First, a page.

Driving home from the salon, I regretted not sharing the compliment with my hairdresser. Obsessive thinker I am, I spent the remaining journey coming up with witty delivery lines for how to tell Eva that she was the bomb, now and forever?!  

Then it occured to me. I could have picked up the vial of frog spit and waved it, offering "You sure don't need any of this stuff, not THERE anyway!"

Yes, I could've said that, however simply, however absurdly. Or I can just hang low and chase frogs in my backyard--much less awkward, n'est-ce pas


To read my skin cancer story, click here.

Selected Vocabulary
tout vide = entirely empty
ça marche = it works!
un clin d'oeil = wink
la cicatrice = scar
mince! = oh, no!
le balayage = highlighting
n'est-ce pas = isn't it?


Lemon tree
Woman may do funny things as they age, like consider frog spit serum, but men wear funny things. Here's my husband's get up: unlaced steel-toe boots, pajama pants, a Harley Davidson jacket, a puffy-fronted baseball cap. But who am I to pick at him, when he's helping build this garden! Welcome, New Lemon Tree. We love you!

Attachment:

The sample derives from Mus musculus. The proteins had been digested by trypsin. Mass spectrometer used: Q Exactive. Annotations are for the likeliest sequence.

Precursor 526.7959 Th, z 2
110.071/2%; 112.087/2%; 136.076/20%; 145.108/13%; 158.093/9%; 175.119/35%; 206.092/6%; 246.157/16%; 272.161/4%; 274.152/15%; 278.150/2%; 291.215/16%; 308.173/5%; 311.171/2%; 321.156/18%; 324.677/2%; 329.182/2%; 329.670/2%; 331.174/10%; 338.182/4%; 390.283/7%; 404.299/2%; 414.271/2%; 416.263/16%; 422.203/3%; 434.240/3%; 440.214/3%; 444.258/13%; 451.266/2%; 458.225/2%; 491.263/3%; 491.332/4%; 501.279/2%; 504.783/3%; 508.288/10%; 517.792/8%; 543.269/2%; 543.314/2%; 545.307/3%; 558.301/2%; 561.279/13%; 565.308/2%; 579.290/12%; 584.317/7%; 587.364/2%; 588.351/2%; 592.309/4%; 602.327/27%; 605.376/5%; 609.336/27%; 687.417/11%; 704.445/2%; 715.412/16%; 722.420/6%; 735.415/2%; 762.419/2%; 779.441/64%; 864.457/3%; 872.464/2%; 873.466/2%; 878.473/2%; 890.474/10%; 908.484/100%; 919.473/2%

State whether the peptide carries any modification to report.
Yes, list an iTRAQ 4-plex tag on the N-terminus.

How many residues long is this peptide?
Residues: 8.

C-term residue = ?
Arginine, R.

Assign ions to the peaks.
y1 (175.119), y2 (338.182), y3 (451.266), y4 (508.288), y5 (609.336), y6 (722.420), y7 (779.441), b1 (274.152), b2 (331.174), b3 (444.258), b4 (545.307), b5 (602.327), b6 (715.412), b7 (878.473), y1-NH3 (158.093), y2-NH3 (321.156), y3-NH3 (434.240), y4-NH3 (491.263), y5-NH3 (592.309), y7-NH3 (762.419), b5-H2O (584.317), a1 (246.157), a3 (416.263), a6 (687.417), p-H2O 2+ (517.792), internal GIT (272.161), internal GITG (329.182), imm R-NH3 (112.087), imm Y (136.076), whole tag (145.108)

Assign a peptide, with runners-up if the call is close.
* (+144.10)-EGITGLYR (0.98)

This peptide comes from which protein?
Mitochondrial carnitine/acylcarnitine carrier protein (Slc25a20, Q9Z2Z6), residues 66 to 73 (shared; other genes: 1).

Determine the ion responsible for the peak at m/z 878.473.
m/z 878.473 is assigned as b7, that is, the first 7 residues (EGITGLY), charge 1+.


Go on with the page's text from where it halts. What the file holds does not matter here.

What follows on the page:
A row of leafy fava beans cheerily welcomes the new lemon tree. "Bienvenue!"

Anything that can't be eaten will soon leave this bed (bye-bye euphorbia. You are pretty, but carrots are pretty and delicious!)

See you in a week, with more photos and stories. Thank you so much for reading. Speaking of reading, I recently saw this book at Amazon. Looks like a good one! It's available on Kindle, click here.

"Finally a great book on what the Parisians are like and why"

A Message from KristiFor twenty years now, support from readers like you has been an encouragement and a means to carve out a career in writing. If my work has touched you in any way, please consider a donation. Your gift keeps me going! Thank you very much.

Ways to contribute:
1. Send a check (to this new address)
2. Paypal or credit card
3. A bank transfer via Zelle, a great way to send your donation as there are no transaction fees.

Or purchase my book for a friend, and so help spread the French word.
For more online reading: The Lost Gardens: A Story of Two Vineyards and a Sobriety